Did the woman over-react on the plane? Maybe. Did the woman tell the whole story to the officers? Maybe. The officer never indicated that she had lied about anything during the questioning, but who knows. No one else on the plane was interviewed; maybe the woman smashed her kid in the face with a wire hanger, or maybe she just grabbed her arm and threatened her with an ass whipping.

Regardless, the message was clear: you can’t physically discipline your kids on a plane, or even threaten to do so. I didn’t act up in public because I didn’t want my parents to kick my ass. I was never advised to correct my behavior above a whisper — a repeat request would be made by a spanking or a discussion with a belt.

The woman at the gate was caught between two awful choices: allow her child to run wild or face arrest. Talking to the little she-beast had no effect; even one of the officers said “she’s a handful!” and laughed. Easy to laugh when the kid isn’t yours, isn’t it?

I would hate to be a parent these days. Damned if you do, damned if you don’t.

I boarded my flight from LAX to NYC-JFK and wouldn’t you know what was sitting across from me:

That’s right, another little kid. He screamed and cried for the first forty-five minutes of the flight, but apparently the chloroform kicked in and he fell asleep.

Small favors.

Posted in: gibberish

9 Comments on "Damned if you do, damned if you don’t."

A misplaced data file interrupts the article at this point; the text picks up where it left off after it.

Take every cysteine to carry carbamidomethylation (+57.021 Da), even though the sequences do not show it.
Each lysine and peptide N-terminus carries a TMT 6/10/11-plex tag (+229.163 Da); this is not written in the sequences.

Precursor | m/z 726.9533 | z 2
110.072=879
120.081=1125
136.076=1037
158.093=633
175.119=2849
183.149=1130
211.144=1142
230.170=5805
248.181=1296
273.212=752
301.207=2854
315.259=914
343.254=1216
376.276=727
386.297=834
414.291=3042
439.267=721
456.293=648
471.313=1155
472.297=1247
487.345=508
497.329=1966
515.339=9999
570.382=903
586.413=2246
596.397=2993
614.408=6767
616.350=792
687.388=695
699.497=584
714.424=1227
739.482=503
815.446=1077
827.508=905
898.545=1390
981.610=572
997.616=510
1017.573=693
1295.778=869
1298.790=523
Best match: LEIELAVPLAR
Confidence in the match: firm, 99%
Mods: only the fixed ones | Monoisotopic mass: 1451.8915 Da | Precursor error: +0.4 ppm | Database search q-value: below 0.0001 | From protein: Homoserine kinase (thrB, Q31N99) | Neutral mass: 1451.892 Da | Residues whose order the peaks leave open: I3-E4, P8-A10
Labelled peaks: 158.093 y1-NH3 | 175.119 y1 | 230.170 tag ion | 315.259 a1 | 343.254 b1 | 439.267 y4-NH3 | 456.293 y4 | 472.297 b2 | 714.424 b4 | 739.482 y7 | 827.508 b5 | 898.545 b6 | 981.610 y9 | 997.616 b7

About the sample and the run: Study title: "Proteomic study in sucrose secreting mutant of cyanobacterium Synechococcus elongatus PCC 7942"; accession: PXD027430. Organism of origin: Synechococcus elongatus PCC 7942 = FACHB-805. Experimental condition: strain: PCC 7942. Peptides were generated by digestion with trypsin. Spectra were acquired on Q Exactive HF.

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  1. Tommy says:

    In my experience 90% of the time when a kid is acting like that it is because the parent allows it. This time it was in an enclosed space and the parent felt some sort of obligation to calm her monster down but I would wager that discipline isn’t the norm in her house. You’ve seen my kids (well one of them) and while he does act up a bit, I can’t recall ever telling him more than once to settle down in public. I have a hard time having any kind of sympathy for parents of out of control children when they could have nipped this in the bud early on with some creative discipline (iron maiden, the rack, etc.).

  2. drfaulken says:

    Thanks for posting. My perspective is obviously skewed since I don’t have children, so I appreciate your input. I could definitely see how the mother wasn’t used to putting the kibosh on bad behavior and panicked.

  3. Ed says:

    Ah, the sight of a small child in a plane, kind of like the sight of the knife over the shower curtain. Sure, maybe it is innocent, but damn if you won’t feel nervous.

    I at least have my action plan for when a group of small children are seated next to me in a restaraunt down. Just get up, and quietly move away to the other side of the place, letting the wait-staff know that I have moved. Has worked great the last few times.